To shape the gnocchi hold a fork in one hand and place a gnocchi pillow against the tines of the fork, cut ends out. With confidence and an assertive {but light} touch, use your thumb and press in and down the length of the fork. The gnocchi should curl into a slight “C” shape, their backs will capture the impression of the tines as tiny ridges {good for catching sauce later}. Set each gnocchi aside, dust with a bit more flour if needed, until you are ready to boil them.

Bring a fresh pot of water to a boil. Cook the gnocchi in batches by dropping them into the boiling water roughly twenty at a time. Once they all have risen to the top, cook for another 2-4 minutes, or until gnocchi are tender when tested. Fish them out of the water a few at a time with a slotted spoon or spider into the serving bowl and spoon some gorgonzola sauce over each batch {see recipe above}. Continue cooking in batches until all the gnocchi are done.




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33 Responses to homemade gnocchi with gorgonzola sauce and toasted walnuts

  1. Love that kind of simple, yet delicious treats. Beautiful!

  2. chefconnie says:

    My daughter and I have been talking about making gnocchi. Maybe we will try this recipe for Easter.

  3. Cecile says:

    I’ve always wanted to make gnocchi – and now I’m going to. This recipe looks so delicious!

  4. looks delish..my eldest sister would just love this!..she makes a sweet potato gnocchi..but i think i would like your blue cheese sauce better… lovely post..sarah

  5. shellakers says:

    Dang! This looks delicious! A few weeks ago, I was looking for a recipe for Gnocci … I wish I would have seen this then. The one I used wasn’t that great 😦

    Anyway… I’ve nominated you for the Liebster Award! Congratulations 🙂 Now remember, don’t feel obligated… just have fun if you want to and know that I admire you! Here’s the link!

    • fleurdeselsf says:

      Thank you so much Michelle! I really appreciate the nomination, and all of your support – I am honored and grateful. Please do let me know if you try this recipe and what you think! xo

  6. maggiesause says:

    This literally makes my mouth water…

  7. Oh my! I must try making this!! Sounds and looks so good.

  8. Delicious, I am going to try your gnocchi recipe. Mine has more flour and I think that’s why they are not pillowy like yours. I love the gorgonzola and walnut sauce with these. I felt like i was walking down that cobblestone street with you, beautifully descriptive.

  9. Beautiful – I really need to make gnocchi again. Thanks so much for reminding me!

  10. That sounds delicious. I studied for a year in Florence, love Siena and San Gimignano, hoping to revisit soon! Sounds like you have great memories.

  11. ladyredspecs says:

    Yum!! You can’t beat a well made classic. You have a light hand, it’s simple to make claggy gnocchi, hard to get it right! Time this dish was on our dinner menu again. Thanks!

  12. beautiful gnocchi, and i love the combination of the cheese and nuts!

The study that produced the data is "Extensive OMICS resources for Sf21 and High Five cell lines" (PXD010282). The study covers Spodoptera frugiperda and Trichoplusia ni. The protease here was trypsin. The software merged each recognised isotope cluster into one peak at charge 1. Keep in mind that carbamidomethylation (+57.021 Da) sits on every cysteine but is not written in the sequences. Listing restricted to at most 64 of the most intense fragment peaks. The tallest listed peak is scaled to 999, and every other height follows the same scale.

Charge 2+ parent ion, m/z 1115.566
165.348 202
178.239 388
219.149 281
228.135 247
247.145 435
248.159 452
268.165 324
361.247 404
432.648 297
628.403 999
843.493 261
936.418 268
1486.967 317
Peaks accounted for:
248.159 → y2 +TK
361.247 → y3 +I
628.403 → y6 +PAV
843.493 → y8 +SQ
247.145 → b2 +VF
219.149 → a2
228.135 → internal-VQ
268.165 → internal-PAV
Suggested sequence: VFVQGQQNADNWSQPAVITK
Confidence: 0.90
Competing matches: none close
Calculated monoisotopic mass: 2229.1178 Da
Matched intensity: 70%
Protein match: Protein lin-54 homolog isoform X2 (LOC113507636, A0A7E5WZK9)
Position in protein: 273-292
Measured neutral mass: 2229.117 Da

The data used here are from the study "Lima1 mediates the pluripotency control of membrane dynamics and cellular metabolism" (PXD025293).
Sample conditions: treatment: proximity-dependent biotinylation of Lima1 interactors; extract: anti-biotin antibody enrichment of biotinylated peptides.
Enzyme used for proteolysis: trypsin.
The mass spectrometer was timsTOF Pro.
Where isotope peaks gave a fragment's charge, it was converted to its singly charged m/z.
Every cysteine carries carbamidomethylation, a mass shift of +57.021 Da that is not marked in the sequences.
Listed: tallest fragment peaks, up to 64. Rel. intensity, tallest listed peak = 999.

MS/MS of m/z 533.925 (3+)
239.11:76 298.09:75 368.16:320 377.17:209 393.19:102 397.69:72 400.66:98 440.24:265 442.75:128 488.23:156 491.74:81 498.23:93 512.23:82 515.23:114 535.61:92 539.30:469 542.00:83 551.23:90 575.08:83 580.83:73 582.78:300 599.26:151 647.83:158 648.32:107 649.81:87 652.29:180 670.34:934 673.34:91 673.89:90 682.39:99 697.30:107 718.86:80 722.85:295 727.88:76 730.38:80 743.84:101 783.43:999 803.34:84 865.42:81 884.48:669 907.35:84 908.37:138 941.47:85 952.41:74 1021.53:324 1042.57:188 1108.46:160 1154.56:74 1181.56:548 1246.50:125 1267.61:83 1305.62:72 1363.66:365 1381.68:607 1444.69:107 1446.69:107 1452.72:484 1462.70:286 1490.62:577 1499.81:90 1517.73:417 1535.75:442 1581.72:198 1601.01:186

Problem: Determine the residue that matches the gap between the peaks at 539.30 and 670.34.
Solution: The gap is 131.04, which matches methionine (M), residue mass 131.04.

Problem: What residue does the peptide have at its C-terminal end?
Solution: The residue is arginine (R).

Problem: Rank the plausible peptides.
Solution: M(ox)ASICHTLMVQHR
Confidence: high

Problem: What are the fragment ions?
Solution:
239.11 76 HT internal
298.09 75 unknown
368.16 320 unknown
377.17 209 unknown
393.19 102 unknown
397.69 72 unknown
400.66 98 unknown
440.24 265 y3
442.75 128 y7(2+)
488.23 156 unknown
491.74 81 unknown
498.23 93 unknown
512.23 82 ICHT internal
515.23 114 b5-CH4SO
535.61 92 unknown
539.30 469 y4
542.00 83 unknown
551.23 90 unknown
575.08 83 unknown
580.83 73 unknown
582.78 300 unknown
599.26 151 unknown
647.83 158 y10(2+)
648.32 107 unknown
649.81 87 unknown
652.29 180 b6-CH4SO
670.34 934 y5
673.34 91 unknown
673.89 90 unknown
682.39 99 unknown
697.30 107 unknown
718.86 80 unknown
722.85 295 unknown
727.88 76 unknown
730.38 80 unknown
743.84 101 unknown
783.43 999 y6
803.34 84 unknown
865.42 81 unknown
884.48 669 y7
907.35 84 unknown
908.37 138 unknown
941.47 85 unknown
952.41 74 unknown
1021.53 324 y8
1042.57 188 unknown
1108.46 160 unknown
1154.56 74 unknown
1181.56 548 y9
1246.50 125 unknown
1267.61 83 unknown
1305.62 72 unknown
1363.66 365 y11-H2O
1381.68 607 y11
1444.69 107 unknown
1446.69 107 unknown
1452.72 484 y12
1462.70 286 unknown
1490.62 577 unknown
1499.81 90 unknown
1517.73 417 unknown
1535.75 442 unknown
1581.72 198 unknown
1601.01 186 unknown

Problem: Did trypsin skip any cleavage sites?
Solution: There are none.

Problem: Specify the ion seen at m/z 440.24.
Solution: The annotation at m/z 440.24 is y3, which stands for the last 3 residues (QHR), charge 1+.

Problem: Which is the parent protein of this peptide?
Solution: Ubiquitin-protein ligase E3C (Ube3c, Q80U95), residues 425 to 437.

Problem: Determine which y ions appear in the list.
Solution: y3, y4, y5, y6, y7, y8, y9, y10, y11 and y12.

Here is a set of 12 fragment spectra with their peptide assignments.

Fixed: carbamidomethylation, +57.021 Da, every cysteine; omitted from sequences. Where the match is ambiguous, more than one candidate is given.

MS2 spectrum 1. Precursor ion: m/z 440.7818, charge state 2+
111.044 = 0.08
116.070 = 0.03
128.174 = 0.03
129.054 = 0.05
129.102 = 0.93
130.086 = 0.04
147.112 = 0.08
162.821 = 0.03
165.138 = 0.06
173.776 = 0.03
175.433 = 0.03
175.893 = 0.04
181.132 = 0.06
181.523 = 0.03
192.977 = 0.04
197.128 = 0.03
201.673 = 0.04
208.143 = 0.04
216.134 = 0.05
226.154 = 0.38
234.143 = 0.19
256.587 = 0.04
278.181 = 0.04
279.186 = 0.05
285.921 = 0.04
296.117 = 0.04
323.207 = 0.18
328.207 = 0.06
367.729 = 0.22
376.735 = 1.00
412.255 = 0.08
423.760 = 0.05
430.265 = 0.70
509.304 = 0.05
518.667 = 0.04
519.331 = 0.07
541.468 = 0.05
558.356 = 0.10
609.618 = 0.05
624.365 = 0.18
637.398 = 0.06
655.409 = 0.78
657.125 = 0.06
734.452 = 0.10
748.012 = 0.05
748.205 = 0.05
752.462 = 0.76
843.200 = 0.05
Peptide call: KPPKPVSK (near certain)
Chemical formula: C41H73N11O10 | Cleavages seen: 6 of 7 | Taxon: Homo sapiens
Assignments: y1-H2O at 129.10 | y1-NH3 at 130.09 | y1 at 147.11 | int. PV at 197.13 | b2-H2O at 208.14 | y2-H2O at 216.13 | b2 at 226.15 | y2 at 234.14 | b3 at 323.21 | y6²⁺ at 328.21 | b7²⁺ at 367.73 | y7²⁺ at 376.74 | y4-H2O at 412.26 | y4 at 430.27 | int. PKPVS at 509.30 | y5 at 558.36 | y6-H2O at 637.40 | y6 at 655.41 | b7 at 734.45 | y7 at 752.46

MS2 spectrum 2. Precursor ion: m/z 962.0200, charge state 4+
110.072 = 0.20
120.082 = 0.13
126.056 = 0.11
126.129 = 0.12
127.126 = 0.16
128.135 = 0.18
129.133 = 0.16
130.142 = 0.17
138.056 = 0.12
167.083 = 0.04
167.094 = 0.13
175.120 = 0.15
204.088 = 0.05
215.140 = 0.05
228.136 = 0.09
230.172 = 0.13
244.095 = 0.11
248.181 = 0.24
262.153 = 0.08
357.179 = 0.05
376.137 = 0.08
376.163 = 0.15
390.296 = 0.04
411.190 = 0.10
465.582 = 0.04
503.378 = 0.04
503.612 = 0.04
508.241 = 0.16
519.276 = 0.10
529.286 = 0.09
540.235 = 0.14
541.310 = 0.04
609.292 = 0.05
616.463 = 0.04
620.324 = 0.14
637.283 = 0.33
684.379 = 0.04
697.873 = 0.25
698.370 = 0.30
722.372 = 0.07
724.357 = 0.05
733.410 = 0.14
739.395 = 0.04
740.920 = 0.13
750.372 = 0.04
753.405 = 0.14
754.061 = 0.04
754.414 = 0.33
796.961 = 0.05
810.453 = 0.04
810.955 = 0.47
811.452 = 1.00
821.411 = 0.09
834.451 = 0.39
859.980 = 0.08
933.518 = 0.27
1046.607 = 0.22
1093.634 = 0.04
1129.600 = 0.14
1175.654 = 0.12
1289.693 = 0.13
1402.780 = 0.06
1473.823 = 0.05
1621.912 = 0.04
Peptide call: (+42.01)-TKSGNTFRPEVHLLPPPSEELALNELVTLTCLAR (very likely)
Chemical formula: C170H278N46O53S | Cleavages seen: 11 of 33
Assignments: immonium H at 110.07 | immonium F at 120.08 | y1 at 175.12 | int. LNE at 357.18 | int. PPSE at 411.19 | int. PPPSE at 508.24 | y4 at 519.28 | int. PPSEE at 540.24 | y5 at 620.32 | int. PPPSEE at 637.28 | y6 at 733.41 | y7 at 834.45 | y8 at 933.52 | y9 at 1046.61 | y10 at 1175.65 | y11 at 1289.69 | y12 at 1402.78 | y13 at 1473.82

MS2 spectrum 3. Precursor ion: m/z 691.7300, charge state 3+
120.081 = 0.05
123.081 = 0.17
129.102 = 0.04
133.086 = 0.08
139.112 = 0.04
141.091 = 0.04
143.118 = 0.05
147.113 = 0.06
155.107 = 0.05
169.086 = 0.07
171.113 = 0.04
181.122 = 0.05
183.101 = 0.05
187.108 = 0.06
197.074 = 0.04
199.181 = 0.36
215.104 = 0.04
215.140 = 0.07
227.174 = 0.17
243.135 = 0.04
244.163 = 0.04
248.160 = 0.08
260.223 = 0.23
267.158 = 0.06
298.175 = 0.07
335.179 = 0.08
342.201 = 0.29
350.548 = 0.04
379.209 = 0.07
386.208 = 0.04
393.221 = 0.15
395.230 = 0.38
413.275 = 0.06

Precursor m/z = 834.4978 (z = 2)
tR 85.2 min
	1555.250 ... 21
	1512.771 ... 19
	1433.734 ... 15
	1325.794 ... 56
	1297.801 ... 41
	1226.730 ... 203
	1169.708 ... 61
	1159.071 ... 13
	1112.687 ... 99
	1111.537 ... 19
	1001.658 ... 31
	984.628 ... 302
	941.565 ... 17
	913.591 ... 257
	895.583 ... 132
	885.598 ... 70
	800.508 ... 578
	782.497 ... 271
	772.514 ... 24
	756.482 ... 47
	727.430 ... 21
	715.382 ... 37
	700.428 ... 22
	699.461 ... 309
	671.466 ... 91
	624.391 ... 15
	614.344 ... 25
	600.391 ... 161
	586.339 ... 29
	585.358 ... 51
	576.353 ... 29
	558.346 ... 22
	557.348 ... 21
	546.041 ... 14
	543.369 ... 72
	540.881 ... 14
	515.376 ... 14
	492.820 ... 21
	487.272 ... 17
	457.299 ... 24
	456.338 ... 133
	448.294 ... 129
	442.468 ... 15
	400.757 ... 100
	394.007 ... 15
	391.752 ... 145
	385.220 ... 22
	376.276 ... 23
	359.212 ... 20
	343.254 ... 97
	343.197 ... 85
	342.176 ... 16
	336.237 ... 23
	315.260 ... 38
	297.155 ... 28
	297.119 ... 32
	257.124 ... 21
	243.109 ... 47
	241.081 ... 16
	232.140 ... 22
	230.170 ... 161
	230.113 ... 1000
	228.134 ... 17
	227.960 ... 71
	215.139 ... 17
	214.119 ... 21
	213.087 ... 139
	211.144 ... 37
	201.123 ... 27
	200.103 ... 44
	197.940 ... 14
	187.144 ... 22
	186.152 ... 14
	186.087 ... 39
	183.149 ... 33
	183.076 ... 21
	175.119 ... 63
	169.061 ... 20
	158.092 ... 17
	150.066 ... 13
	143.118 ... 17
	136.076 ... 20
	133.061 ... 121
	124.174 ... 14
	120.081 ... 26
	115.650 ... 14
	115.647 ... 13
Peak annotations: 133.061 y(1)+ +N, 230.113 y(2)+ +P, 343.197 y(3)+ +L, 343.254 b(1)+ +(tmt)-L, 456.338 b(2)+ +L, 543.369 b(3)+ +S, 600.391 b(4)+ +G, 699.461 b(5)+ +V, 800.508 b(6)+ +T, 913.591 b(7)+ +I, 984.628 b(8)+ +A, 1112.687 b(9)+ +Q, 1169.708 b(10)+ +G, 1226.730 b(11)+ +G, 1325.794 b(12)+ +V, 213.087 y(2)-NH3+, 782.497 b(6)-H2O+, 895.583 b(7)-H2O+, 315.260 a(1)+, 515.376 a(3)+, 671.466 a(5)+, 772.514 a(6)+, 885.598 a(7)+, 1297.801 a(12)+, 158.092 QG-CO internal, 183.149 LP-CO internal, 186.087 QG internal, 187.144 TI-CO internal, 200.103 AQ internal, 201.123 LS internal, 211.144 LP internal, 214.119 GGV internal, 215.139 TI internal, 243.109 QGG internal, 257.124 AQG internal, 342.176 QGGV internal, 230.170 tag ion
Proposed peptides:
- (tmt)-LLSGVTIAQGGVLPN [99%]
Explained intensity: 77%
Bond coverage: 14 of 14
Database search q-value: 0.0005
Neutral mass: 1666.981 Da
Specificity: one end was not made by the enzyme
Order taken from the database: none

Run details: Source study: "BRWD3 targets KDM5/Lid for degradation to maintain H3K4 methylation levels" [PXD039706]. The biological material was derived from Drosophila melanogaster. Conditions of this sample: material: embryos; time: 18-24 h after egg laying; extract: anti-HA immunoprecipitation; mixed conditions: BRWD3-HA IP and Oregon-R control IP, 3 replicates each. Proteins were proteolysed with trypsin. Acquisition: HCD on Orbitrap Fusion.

13. Gorgonzola is simply one of the best blue cheeses – so sweet and distinctive and complemented so well by walnuts, ideal with your lovely gnocchi. Wish I was in Tuscany…

  14. Gorgonzolla tends to make everything kind of fancy, but this recipe is sort of Bon Appetite level. What talent!

  15. What’s not to love about this post? Homemade gnocchi and fresh sauce –delicious! Beautiful photos too. A really lovely post Lindsay. xo

  16. Karen says:

    What a lovely dish…it is always nice to recreate something from our travels and you did such a great job. San Gimignano has changed so much over the years. Hundreds of buses stop there now dropping off tourists…it is so crowded except in the evenings.

    • fleurdeselsf says:

      I know! I seriously think that I was in Italy when it was still perfect – it was just after the Under the Tuscan Sun book came out, and all of the Tuscan villages were not completely overrun with tourists. I am sure that if I went back to San Gimignano now, it wouldn’t be nearly as good as my memories of it. 😦

  17. Pingback: gnocchi belli – a collection of beautiful gnocchi recipes | { fleur de sel }

  18. chef mimi says:

    Absolutely beautiful!

  19. Oh, Lindsay, lady, you’re killing me, lol. This looks so delicious! And gorgonzola and walnuts … the perfect combination!

    And what a wonderful thing to read about your experience in Italy: playing tour guide, sharing a wonderful meal with your mom … all of it, so special and what a wonderful picture you painted for us =) Meals like that are so special and recipes linked to experiences all the more special. Thanks so much for sharing both. xo

    • fleurdeselsf says:

      Thank you Christina. It’s funny – my memory for things generally is not great {my sister teases me about this all the time as she has the memory of an elephant} but I always remember what I ate. Funny how food is like that, a least for certain of us! xo

  20. Helena says:

    I’m truly impressed by your mastering of gnocchi making ! And the association of blue cheese and walnuts is such a foolproof one, I love this whole dish !

  21. Reblogged this on Haute Mom Living and commented:
    Sincerely brings us back to one of our favorite restaurants in Cortona, Italy!